The Thanatron, a lethal contraption built by Jack Kevorkian to expedite assisted suicides -- earning him the nickname “Dr. Death” -- is now at possibly the only museum that would relish showing it.
That’s the Museum of Death in Hollywood, which is nearing its 20th anniversary of marshaling memorabilia of mortality for the public’s entertainment and edification -- at least that portion of the public that has the stomach for it.
The Thanatron came on the market last spring at Gallerie Sparta in West Hollywood, which showcased it along with about a dozen of Kevorkian’s oil paintings.
The Museum of Death’s co-founders and proprietors, J.D. Healy and Cathee Schultz, are now the proud owners of the Thanatron and one of the paintings, “Fever,” in which a grimacing man’s see-through torso glows red. He doesn’t appear to be dead but clearly is suffering. Kevorkian designed the Thanatron to release chemicals from tubes hung from a simple, clunky-looking frame. The device would deliver a painkiller, then a lethal infusion with just a push of a button.
“It should be in the Smithsonian,” Healy said.
Instead it’s in Hollywood, but perhaps not for long. Healy and Schultz, who are married, plan to open a New Orleans branch of their museum this fall, and the Thanatron is pegged to reside there for a good while.
Before it leaves, Healy said, the exhibit of Kevorkiana he’s developing will open in September for a couple of weeks in L.A. The show might include a related acquisition Healy said he’s now considering, despite its impracticality for indoor display: the white 1968 Volkswagen van where Kevorkian’s patients ended their lives using the Thanatron or the Mercitron, a companion device that Kevorkian designed to release fatal streams of carbon monoxide gas.
In reporting Kevorkian’s 2011 unassisted death from illness in a Detroit hospital, the Atlantic noted that the Mercitron saw considerably more use than the Thanatron.
Still, for Healy, it’s a prized display item that has more than a lurid appeal. He said it helps the museum fulfill what he considers the serious mission of getting people to focus now on what we’ll all face later.
He said the Kevorkian installation will ask museum-goers to consider whether what the doctor did was murderous or humane. “We’re not here to tell people what to think,” Healy said. “We’re here to give them information. Is it murder or is it suicide? That’s what museums are supposed to do -- ask the hard questions.”
Also on display will be the suitcase and wooden box in which Kevorkian transported the table-top sized Thanatron, and the medicine bag in which he carried his chemicals for people who no longer wanted to live because of extreme illness or disability. Kevorkian said he helped more than 130 people die from 1990 to 1998.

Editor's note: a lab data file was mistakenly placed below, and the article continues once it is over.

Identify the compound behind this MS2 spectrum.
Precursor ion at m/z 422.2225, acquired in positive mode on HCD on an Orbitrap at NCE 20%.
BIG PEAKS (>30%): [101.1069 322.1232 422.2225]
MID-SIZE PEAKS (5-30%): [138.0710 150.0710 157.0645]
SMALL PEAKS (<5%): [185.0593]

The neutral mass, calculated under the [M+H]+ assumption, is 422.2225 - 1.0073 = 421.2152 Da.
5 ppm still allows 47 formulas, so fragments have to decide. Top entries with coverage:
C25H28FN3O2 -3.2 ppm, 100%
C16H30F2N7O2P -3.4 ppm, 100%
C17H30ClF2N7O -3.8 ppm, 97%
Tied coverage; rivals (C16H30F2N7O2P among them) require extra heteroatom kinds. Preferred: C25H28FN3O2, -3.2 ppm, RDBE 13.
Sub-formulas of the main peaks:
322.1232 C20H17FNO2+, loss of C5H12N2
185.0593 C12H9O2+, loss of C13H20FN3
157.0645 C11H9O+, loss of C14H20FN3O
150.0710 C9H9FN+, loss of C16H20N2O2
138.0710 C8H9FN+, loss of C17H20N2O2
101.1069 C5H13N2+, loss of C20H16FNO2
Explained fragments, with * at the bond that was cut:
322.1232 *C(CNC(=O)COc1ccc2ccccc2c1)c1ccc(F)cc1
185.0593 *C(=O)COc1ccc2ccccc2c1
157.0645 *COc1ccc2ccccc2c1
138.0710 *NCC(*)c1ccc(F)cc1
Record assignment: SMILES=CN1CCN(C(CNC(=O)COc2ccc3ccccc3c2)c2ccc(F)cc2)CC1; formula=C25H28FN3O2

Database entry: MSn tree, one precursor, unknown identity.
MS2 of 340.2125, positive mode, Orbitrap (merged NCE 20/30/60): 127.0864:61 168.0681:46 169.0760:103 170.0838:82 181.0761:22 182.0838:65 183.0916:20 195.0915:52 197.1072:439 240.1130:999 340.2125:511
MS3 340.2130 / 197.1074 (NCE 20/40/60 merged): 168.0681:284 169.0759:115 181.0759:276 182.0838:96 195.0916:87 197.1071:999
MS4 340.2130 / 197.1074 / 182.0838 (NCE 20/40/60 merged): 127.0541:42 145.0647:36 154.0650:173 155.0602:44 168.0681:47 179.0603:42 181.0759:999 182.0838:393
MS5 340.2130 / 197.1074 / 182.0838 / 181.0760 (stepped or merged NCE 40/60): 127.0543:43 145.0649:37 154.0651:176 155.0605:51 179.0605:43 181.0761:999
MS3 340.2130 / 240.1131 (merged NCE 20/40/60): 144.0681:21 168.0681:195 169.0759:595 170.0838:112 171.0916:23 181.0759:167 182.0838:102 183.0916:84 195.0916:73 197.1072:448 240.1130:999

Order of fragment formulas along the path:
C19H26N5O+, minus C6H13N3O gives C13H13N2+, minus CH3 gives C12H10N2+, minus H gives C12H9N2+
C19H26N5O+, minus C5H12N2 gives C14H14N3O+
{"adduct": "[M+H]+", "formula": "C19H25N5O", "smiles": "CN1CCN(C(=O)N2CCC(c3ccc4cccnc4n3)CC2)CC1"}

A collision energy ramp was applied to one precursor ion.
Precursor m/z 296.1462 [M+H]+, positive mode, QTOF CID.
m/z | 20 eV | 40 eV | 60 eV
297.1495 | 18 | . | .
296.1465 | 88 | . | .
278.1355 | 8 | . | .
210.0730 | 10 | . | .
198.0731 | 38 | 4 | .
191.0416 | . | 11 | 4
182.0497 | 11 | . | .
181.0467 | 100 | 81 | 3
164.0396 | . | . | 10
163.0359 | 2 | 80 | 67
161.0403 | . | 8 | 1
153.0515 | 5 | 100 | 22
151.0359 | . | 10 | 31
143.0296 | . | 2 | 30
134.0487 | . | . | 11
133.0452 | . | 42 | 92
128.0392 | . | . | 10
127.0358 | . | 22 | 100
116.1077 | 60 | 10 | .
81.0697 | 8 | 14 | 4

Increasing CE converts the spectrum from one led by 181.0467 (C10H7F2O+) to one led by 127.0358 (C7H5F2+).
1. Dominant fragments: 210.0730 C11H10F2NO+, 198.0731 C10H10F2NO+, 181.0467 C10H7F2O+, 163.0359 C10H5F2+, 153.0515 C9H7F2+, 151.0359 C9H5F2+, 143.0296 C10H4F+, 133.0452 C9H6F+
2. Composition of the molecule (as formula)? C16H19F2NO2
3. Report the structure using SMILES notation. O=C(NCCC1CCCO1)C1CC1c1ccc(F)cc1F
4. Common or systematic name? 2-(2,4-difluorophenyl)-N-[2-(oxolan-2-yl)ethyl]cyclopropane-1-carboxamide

He was convicted of murder in 1999 for directly administering a lethal injection -- an exception to his usual approach of providing a device that his clients could operate themselves. Kevorkian served eight years in prison.
With a collection of more than 5,000 objects, photographs, documents and human remains -- among them the head of a French serial killer who was guillotined in 1922 -- Healy estimates the 4,000-square-foot Museum of Death can show no more than a third of its collection. The site in New Orleans’ French Quarter will be about three times larger, he said. The plan is to rotate exhibitions back and forth between the Museum of Death and Musee de Mort Orleans, as the Louisiana museum will be called.
Healy declined to say how much he paid for the Thanatron and the “Fever” canvas, or to say how many visitors the Museum of Death gets. It has been popular enough, he said, to earn a living and finance ongoing acquisitions.
The wares in Gallerie Sparta’s Kevorkian show were provided by his niece. Co-owner Lee Bowers said that seven of his paintings have been sold, fetching $12,000 to $40,000; four others remain on display, two of them macabre -- “Coma” and “The Brotherhood.” The others, portraits of Kevorkian’s father and Johann Sebastian Bach, show a more placid side.
“Leonardo DiCaprio and his dad came in to see [the show] privately,” Bowers said, noting that the actor “has become a very big collector of edgy outsider art, and Kevorkian falls into that category. He didn’t make an offer on any of them.”
Bowers said the Thanatron, which was shown in a Plexiglas case, had a discernible effect on the gallery’s visitors.
“They were real quiet when they realized it was the real one” that had been used in assisted suicides. “It definitely had a vibe, and people were somber.”
“The Museum of Death contacted us very early on” about negotiating a price for the Thanatron, she said.
The Museum of Death’s Kevorkian acquisitions aren’t on display yet. They probably won’t have as extreme an effect on viewers as some of its more graphic depictions of death. “Already this week we had two people pass out,” Healy said. “Everyone has different triggers,” he added, so it’s impossible to say which artifacts are the most powerfully gruesome. “I call it my falling-down ovation.”
The initials in J.D. Healy are for James Dean. Healy was born in 1961, six years after the actor died in a car wreck; his mother named him for the screen actor.
Now museum visitors can check out a copy of the speeding ticket issued to Healy’s namesake shortly before he fatally crashed his Porsche.
The Museum of Death’s other holdings include a simple bunk bed that it was one of the deathbeds in a 1997 mass suicide in which 39 members of a San Diego County cult called Heaven’s Gate poisoned themselves.
The museum’s most important possession is its name, Healy said. “That’s the magic right there. All these items and objects come to us because of the name.”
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